Concern Over Special Education Students Still Learning In Person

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"Education is being put before the safety."

This from the President of CUPE Local 1358 who says special education students are still receiving face-to-face instruction despite all other students learning from home to help curb the spread of COVID-19.

Darlene Sawchuk represents support staff at the Windsor-Essex Catholic District School Board.

She says education staff aren't the only ones frustrated. 

"I understand parents' frustration. I understand their anger. We need more enhanced ventilation and PPE. It's those things that aren't happening that make people anxious," says Sawchuk.

She says the Ministry of Education has been dragging its feet on finding a solution.

"The government has had 10 months to come up with a real plan that ensures that students and staff are both safe to be in that brick and mortar school and they\ve failed to do that. That's why there's so much anxiety," says Sawchuk.

She says teaching special education is quite different from the usual classroom.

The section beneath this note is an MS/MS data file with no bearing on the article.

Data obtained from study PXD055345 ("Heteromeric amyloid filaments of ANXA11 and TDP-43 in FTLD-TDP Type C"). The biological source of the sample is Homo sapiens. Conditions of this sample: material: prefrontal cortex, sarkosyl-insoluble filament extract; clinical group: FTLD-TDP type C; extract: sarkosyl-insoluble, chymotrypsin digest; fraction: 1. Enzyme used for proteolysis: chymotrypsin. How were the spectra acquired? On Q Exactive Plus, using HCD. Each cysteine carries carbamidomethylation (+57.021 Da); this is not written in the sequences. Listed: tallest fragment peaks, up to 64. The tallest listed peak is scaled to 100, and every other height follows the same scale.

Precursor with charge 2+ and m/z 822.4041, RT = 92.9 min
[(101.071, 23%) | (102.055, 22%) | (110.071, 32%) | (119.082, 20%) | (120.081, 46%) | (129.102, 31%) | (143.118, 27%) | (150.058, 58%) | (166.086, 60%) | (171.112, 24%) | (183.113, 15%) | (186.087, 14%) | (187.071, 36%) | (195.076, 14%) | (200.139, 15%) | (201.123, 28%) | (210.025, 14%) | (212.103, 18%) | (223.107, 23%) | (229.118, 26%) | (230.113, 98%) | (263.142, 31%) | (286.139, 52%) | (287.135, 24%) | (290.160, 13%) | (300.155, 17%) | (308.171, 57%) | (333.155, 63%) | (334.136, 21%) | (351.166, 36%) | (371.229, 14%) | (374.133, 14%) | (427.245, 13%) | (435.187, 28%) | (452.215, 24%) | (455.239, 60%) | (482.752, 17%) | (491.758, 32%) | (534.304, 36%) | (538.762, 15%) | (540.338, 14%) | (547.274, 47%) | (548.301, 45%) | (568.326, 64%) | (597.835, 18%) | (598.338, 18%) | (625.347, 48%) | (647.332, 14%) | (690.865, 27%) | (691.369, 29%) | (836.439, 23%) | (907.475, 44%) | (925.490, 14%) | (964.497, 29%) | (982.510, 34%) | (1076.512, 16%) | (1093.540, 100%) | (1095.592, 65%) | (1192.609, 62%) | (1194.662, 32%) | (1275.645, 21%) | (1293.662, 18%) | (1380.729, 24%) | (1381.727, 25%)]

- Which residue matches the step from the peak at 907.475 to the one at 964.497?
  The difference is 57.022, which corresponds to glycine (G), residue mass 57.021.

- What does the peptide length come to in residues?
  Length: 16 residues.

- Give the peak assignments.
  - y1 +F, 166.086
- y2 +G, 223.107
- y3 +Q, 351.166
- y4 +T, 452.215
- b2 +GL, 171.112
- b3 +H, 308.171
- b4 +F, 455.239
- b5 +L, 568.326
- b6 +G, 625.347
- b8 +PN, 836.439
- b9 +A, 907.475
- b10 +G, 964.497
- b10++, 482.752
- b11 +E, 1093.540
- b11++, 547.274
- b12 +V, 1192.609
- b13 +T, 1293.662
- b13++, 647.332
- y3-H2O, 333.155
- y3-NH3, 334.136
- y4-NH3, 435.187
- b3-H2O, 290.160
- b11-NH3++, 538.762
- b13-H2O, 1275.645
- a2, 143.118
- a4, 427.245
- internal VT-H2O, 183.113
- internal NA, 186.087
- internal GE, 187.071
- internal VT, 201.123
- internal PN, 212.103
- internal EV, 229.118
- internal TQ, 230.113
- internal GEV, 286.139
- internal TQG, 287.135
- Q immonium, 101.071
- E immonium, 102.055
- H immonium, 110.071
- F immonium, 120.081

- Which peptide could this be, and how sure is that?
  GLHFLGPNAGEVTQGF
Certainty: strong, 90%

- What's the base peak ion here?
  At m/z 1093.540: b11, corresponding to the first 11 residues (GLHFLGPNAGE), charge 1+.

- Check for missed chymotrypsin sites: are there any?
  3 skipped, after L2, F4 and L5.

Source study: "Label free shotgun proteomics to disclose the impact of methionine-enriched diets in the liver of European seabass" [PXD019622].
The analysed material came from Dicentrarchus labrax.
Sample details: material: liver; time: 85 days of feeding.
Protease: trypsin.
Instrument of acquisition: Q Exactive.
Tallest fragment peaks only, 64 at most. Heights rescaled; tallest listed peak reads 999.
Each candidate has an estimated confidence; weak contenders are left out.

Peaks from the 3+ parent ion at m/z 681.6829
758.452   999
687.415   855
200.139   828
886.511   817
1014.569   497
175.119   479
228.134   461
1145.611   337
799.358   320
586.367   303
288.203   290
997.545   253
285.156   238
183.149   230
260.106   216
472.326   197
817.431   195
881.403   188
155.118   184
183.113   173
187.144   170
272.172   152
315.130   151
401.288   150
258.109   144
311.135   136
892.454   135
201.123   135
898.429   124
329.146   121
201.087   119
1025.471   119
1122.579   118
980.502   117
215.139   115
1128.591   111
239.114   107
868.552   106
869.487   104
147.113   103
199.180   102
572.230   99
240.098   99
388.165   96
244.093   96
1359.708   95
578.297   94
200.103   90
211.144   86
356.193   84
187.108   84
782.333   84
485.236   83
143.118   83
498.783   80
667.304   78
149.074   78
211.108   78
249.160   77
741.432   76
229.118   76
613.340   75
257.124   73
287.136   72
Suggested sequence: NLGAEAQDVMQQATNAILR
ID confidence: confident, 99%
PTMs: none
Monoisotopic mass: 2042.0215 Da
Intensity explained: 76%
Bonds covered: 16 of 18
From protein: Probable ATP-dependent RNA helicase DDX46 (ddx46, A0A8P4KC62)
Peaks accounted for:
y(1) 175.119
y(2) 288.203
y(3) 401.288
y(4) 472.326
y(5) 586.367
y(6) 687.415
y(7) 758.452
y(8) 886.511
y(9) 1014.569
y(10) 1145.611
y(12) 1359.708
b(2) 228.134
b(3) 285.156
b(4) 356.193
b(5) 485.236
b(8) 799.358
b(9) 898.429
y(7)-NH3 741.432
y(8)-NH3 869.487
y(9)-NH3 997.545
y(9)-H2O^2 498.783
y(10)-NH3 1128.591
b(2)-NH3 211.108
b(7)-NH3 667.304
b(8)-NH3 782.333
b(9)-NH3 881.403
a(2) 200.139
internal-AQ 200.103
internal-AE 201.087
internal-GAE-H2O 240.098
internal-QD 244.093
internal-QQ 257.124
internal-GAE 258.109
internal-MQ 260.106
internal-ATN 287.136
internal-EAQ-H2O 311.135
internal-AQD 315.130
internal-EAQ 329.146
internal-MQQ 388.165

"I don't think the government realizes the level of contact that we have with spec. ed. students," says Sawchuk. "We are in their personal space managing a lot of their physical care. So, how can we be sure that we are safe?"

In a statement to AM800 News, the Ministry of Education says experts in the special education community have recommended "routine and consistency" for special education students coupled with the "continuation of strong health and safety measures." 

The statement goes on to say, "We have followed that advice, supported by the Chief Medical Officer of Heath, to ensure a small number of the most exceptional children can receive the care they desperately need." 

 

With files from Patty Handysides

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